Google Acquisition of Motorola Mobility Could Be Start of Takeover Season

One takeover begets another. That’s our thinking following the announcement May 22 that Google had officially completed its $12.5 billion acquisition of Motorola’s phone business, called Motorola Mobility. Whenever there is a big takeover like this, a jolt rumbles through the rest of the niche as investors look around for other takeover targets.  

Graphic courtesy of

This niche would be telecom, which Motley Fool agrees is in an all-out acquisition mode now because of  the “spectrum crunch” (

Here are a few randomly chosen small cap companies that operate in the telecom space:

Bellevue, WA-based Clearwire Corp. (Nasdaq: CLWR,, a subsidiary of Sprint Holding Co., provides fourth generation wireless broadband services across the U.S. While it’s a company remembered for having one of the worst post IPO first weeks (it lost 17 percent of its market value) it remains a very high-profile stock. For whatever reason, CLWR has been experiencing a selloff throughout May without any real news from management ( CLWR was finally up 10 cents to $1.30 on May 22 with a staggering 48 million-plus shares traded, followed by another 10 million shares traded on May 23, closing down 8 cents at $1.22. Its 52-week range is $1.00-$4.77 and market cap is $640 million. It’s certainly a stock that many people are following.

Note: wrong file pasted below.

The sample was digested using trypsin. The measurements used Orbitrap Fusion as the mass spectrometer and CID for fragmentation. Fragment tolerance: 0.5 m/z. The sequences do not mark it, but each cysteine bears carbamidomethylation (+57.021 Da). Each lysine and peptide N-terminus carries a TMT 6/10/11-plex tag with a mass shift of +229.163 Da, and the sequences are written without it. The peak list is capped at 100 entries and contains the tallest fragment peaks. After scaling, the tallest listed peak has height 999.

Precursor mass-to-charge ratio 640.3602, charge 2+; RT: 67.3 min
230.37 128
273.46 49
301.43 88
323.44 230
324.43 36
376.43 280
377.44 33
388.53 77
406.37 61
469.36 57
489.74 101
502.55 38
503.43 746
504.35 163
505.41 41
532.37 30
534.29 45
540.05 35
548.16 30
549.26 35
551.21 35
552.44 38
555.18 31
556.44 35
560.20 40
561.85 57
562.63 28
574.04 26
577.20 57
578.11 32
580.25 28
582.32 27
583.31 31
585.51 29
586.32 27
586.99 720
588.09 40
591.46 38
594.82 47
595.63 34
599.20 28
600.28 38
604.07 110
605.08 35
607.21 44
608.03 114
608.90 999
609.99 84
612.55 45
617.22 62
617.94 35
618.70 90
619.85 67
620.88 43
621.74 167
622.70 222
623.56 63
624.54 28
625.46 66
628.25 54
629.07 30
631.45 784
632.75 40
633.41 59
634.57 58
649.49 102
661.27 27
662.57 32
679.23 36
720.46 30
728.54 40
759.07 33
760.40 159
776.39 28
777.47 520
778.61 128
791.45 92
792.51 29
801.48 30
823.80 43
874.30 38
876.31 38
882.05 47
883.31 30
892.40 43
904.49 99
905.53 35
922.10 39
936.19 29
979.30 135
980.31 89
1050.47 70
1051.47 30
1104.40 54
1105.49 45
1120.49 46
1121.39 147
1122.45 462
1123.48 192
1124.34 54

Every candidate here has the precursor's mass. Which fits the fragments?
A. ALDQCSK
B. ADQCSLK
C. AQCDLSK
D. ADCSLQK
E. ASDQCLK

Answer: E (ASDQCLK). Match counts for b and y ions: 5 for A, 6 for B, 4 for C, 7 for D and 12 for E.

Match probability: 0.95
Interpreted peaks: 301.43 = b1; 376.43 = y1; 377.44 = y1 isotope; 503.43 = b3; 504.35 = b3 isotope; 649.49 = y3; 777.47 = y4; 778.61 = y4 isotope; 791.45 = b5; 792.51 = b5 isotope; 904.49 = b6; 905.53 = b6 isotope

Another high-profile stock is San Diego-based Leap Wireless International (Nasdaq: LEAP,, which provides digital wireless services under the Cricket brand name. The talk has focused on how Leap could be the target of an AT&T takeover, although it’s all rumor at the moment. LEAP is trading near the bottom of its 52-week range of $4.68-$17.66 and market cap is $430 million. LEAP closed on May 23 at $5.47, up 4 cents on the day.

Oslo-based Opera Software ( is a maker of free browsers for computers, mobile phones and devices and earned international headlines when its Opera Mini Browser was chosen by Apple to be the only non-Apple browser to be used on the iPhone, which means there are millions of users all over the world. Opera Software trades as OPERA.OL on the Oslo exchange, and also trades in London and Frankfurt. Its ADR listing on the OTCQX market in the U.S. is OPESY.PK. It closed May 23 at $12.57, with no change on the day.

One very small company is Plano, TX-based ViewCast (or Inc. * (OTCBB: VCST.OB, http://www/ ViewCast develops hardware and software for the capture, management, transformation and delivery of digital media over IP and mobile networks. New CEO John Hammock has announced his intention to target the telcom space, as well as cable and other international markets. The stock has declined in recent months and closed May 23 at $0.14, down 1 cent for the day. Its 52-week range is $0.08-$0.39. Its market cap is $8.7 million.

Bellevue, WA-based Telanetix Inc. (OTCBB: TNIX.OB, is an IP communications service company offering business customers an alternative to phone service and a wider range of support options than traditional telecom providers. Its services include hosted IP voice and conferencing products to text and collaboration products. Like ViewCast, TNIX is very small with a market cap of about $7 million. It’s also thinly traded with an average daily volume of about 1,000 shares. Its 52-week range is $0.04-$5.25.

Plano, TX-based Interphase Corp. (Nasdaq: INPH, sells broadband communications products to telecom equipment manufacturers for telecommunications and networking infrastructure solutions, among other things. Its stock has been on a slow but steady rise for the past few months, and has a 52-week range of $3.27-$7.39. Its market cap is $32 million. INPH closed May 23 at $4.69, down 3 cents on the day.

* Denotes client of Allen & Caron, publisher of this blog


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